Less dramatic than the Pacific coast with its rocky promontories and frothy jade surf, and more intimate than the imposing shores of the Atlantic, the Gulf Coast has long been overlooked as one of America's defining regions. Consequently, it is this country's neglected Third Coast, or such is the premise on which an exhibition and a new book by New Orleans photographer Richard Sexton are based. While there is much that is colorfully scenic, historic and even romantic about the region that arcs northward from southern Texas along coastal Louisiana, Mississippi and Alabama to the southern tip of Florida, Sexton has chosen to ignore the easiest and most eye-catching subjects in favor of something deeper and more subtle. In so doing, he sets an intentionally high bar that is challenging in any number of ways. As the northern extension of the Caribbean, the Gulf of Mexico has for centuries seduced artists and writers from Martin Johnson Heade and Lafcadio Hearn to Paul Ninas and Walter Anderson with its pastel luminosity and opalescent hues, colors that are the visual equivalent of night-blooming jasmine. But you won't find them here, either in the book or in the show. Instead, Sexton, a Georgia native who grew up near the Okefenokee Swamp, focuses his lens on the vacant beaches and desiccated foliage of the Gulf Coast in winter, a time when its unbridled baroque opulence gives way to a sparseness of line and form, a silver-gray rectitude rendered in classic black-and-white photographs. It's almost as if, in a region known for its boisterous hedonism, he opted for the quiet beyond the bacchanal, the bleached bones that persevere long after the flesh has melted away. In that sense, it is a very Lenten vision, a meditation on transience and temporality.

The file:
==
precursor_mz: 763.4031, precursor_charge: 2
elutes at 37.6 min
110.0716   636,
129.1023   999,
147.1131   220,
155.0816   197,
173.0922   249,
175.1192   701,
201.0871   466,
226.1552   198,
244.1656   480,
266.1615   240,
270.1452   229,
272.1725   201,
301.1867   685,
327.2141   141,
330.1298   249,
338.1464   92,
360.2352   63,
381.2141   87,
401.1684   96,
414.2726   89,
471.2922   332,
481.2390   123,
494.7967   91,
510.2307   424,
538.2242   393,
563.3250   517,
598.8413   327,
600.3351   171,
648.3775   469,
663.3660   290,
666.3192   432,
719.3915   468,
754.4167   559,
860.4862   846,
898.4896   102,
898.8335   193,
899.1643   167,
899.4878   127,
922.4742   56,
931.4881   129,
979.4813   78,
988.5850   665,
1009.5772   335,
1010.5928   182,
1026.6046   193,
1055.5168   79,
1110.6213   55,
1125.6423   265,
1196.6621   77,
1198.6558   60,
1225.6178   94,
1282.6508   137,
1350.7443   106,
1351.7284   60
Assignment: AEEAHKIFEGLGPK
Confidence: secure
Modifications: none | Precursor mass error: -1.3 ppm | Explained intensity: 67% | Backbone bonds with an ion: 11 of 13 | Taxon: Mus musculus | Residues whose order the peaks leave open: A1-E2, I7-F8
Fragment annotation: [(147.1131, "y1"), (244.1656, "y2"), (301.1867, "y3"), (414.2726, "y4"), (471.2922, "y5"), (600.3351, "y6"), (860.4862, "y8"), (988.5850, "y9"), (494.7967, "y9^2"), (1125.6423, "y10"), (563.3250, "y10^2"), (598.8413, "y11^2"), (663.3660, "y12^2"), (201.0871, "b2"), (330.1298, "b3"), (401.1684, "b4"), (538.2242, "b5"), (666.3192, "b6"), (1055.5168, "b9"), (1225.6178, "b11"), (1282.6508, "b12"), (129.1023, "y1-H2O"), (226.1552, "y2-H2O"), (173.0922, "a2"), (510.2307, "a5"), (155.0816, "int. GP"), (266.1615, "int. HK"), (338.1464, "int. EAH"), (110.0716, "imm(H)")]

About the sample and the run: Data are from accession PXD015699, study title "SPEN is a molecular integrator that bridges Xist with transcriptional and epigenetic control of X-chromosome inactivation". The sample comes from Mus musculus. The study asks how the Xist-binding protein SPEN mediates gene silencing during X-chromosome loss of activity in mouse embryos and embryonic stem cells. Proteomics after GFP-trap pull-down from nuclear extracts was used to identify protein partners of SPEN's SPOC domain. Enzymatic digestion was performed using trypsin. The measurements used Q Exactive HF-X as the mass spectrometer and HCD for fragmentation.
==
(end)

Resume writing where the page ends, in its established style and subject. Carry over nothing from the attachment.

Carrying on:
In fact, Transience is the title of an emblematic image of the beach in winter, with footprints in the damp sand leading toward a lone wanderer in the distance. Here the waves seem cast in pewter, dimly reflecting a sun obscured by the sea fog that wafts over the horizon. As a landscape, this study in minimalism is about as far from Ansel Adams as you can get, but that's probably a good thing under the circumstances. Of course, drama is never really absent. Ascension is a classical Florida beachscape with cottony cumulus clouds in a darkly cosmic sky rising over a sand dune topped with a thatch of foliage and grasses and, for a moment, you can forget that this is really a state park and not one of Walter Anderson's uninhabited barrier islands. Echo is a view of a long dead, sun-bleached, storm-sundered tree, its remaining branches outstretched in a horizontal pantomime of anguish, and here we enter the world of surreal nature, the fabled preserve of Max Ernst, Clarence Laughlin and Frederick Sommer.
This view of nature as a tangled labyrinth appears in his swamp scenes as well, in his Medieval Dreams series of landscapes of massive live oaks rising from tangled vines in wilderness preserves. Similar sensibilities also surface in a series of still life studies of birds' nests in which the usual straw and reeds are interwoven with twist ties and other discarded artifacts of human consumer culture. Ultimately, the power of this series, in the show as in the book, rests with its subtleties and silences, the familiarity of the swampy jungle that miraculously reappears as soon as any parcel of land in these parts is neglected and in the all too familiar sight of dead trees in swamp forests decimated by storms or the clear-cutting by commercial interests that only seems to invite more, and potentially apocalyptic, storm damage. All in all, Terra Incognita makes for an interesting meditation on the more intimate and familiar side of nature and the arcane, sometimes surprising mysteries contained therein.